I'm back! Sorry for disappearing without notice—I'd planned to write a quick post, letting you all know that I was merely heading out of the country, not truly disappearing, but of course, as usual lately, life got in the way (packing, friends visiting (yay!), wrapping up work, etc.).

Stressful as wrapping everything up under a very strict deadline was (and don't even get me started on the disasters of traveling on the way there!) this trip truly came at a great time. I spent two full weeks genuinely not working, and usually not even thinking about work. The freedom from social media and worrying about marketing or deadlines—enforced by a lack of internet access—was incredible, and in many ways eye-opening.

I read eight full books, and the beginnings of two more! Two of them were by the fantastic Susan Elizabeth Phillips, one of my favorite authors ever since I first discovered romance. A few were by new-to-me authors, Nalini Singh and Anna Elliott, with a couple more by Laurell K Hamilton. I can't say I loved every book I read, but I loved being able to spend that much time reading—among sight seeing, engaging lectures on art & artists, and plenty of family time.

I also watched at least 5 movies on the plane rides (definitely more, but I only remember one during my flight there, which can't possibly be right). It was almost like coming out of a haze of work and catching up on what was happening in the rest of the world—while simultaneously being completely separate from that world.

I did miss the Olympics, which I am pretty bummed about, especially since I don't have cable in ay form at home and so can't watch the replays on NBC (boo).

Now that I'm back, of course I'm focusing full-force on the celebration for the 1-year anniversary of Mortal Musings, which is next week! I have lots of fun in store, and I hope you'll come celebrate with me. You can get a head start by joining my newsletter so that you'll be the first to know about everything going on. (And because I can't keep a secret, I can tell you there'll be a special giveaway open only to newsletter subscribers!)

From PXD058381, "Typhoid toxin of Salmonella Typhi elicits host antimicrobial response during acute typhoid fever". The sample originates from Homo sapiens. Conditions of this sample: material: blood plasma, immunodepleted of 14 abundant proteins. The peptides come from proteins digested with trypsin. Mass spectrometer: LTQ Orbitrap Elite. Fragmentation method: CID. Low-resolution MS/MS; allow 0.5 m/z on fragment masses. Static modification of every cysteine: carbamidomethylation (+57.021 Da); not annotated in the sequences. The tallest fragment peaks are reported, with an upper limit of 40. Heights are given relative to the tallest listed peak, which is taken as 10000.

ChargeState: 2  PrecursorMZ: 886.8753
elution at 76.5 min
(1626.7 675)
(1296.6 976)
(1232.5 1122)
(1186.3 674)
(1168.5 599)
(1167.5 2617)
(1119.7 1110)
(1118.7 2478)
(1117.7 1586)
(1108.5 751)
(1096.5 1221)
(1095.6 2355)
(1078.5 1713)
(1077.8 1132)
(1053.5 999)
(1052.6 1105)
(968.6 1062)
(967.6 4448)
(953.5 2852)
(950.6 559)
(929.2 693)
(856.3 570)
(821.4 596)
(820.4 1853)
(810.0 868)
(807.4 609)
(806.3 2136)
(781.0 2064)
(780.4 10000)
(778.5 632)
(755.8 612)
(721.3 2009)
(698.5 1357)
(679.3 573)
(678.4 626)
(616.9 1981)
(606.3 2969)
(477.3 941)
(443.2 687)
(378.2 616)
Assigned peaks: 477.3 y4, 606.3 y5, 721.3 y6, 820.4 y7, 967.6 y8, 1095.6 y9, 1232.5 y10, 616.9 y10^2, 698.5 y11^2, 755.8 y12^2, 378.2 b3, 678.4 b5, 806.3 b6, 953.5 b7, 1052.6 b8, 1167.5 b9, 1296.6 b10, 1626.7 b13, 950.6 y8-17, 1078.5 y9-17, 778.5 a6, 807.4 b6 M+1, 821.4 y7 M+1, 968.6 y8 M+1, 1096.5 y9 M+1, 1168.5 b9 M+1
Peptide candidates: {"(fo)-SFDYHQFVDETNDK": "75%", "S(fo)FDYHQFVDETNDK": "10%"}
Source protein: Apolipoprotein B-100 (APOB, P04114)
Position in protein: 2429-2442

July 25, 2016

I have a good excuse!

I meant to have a full post written by this morning, one about publishing, even. But yesterday I threw a baby shower for a friend, for which another friend flew out from the East Coast, and so the entire weekend was dominated with lovely social time. Both friends are writers, though, so that counts for something, right? Of course, it would be good if I was ahead enough in life to have already written a post for today, but let's not kid ourselves.

However, for those of you who may not have yet grabbed your copy, I wanted to make sure to let you know that The Whedonite is free for a very limited time (ending Tuesday night)!

Grab your copy here!

July 19, 2016

My First Solo Book Signing!

Another day and another post have gotten away from me, but I promise I'm aiming to return to my regular Monday schedule. Really.

This past Sunday was my very first solo book signing. Though I've participated in author events before, this was entirely different, and much less structured. There was a table on the street set aside for me, right outside the door to Recycle Books in Campbell, but absolutely everything else was up to me. Here's how I set that table up:

As you can see, I had all three novels set upright to (hopefully) catch attention. I also had trading cards and two different magnet designs people could grab, a few print copies of The Whedonite, signups for my newsletter, and some chocolate kisses. What do you think? Any suggestions for the setup of future events?

July 11, 2016

Why Publish? Facing Some Hard Truths

This post is coming a little late in the day. There are many reasons, including some health issues and the fact that I've been fighting with Ingram Spark—again—to get correctly printed copies of my latest book. I always question how much of the "real" world to share here on my blog, how big a window to open for you all into my life, including into my life as an author.